Suppose that one is presented with a report of a miracle as an exception to nature's usual course. Should one believe the report and so come to favour the idea that a god has acted miraculously? Hume argued that no reasonable person should do anything of the kind. Many religiously sceptical philosophers agree with him, and have both defended and developed his reasoning. Some theologians concur or offer other reasons why those who are believers in God should also refuse to accept accounts of miracles as accurate reportage. This book argues to the contrary. For Houston, miracle stories may contribute towards the reasonableness of belief in God, and, appropriately attested, may be accepted by believers in God. To bolster his case he examines historically and intellectually significant writings about the miraculous. And having argued for the rejection of Hume, he explores the implications of this rejection for science, history and theology.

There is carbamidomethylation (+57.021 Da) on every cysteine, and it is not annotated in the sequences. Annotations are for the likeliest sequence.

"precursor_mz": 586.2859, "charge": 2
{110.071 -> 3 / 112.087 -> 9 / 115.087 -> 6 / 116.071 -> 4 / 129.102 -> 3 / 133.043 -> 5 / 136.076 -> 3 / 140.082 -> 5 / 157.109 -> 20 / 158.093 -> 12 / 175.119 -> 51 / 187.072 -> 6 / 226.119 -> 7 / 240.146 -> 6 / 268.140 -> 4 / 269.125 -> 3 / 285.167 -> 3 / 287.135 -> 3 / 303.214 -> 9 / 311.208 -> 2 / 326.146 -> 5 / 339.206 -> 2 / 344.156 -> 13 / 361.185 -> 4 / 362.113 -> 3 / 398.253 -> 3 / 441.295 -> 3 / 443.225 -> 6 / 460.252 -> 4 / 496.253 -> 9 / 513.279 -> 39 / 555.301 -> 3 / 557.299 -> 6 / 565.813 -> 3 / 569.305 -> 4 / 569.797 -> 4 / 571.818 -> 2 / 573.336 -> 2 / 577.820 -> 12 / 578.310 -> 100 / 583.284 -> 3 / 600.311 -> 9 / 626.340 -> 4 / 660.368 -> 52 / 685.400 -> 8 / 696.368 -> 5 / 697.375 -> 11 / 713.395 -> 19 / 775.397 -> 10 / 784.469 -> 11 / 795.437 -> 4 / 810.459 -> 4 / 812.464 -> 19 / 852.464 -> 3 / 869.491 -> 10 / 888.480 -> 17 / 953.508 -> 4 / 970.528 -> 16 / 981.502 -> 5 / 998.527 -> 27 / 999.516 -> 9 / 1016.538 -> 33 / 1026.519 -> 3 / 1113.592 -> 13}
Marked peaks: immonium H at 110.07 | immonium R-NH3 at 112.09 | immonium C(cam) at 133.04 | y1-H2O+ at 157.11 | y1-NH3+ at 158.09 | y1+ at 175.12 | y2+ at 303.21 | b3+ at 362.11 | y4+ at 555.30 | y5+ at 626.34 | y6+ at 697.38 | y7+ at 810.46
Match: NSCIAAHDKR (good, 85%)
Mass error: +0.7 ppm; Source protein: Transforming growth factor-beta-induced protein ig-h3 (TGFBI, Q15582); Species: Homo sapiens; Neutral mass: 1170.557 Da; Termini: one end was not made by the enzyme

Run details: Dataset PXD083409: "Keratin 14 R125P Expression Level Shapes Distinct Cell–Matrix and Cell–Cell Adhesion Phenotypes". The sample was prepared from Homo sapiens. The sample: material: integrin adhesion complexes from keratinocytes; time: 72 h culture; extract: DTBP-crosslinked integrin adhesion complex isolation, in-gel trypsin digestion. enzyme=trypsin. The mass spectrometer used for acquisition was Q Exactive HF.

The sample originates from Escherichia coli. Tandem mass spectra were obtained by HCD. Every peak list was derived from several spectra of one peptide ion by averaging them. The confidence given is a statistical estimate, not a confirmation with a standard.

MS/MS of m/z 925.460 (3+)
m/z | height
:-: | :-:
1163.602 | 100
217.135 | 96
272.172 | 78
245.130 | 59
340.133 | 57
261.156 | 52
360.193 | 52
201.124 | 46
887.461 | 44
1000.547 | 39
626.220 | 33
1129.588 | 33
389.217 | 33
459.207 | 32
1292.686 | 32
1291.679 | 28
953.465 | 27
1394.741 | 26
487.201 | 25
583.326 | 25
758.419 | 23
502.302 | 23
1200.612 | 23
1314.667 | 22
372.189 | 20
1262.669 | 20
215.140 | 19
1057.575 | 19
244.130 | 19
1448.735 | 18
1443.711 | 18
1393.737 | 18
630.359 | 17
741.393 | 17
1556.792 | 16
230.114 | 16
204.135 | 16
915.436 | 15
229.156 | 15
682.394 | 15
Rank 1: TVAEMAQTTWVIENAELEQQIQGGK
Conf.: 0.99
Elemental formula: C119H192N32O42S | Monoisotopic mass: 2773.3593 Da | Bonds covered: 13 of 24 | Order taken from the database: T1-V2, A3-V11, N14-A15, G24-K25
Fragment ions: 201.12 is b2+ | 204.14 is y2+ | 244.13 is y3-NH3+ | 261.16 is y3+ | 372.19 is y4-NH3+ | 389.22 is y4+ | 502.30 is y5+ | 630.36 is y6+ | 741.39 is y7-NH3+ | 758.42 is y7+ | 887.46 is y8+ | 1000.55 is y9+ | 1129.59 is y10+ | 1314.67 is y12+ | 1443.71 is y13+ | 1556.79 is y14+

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(216mm x 138mm x 19mm)
Cambridge University Press
Publisher: Cambridge University Press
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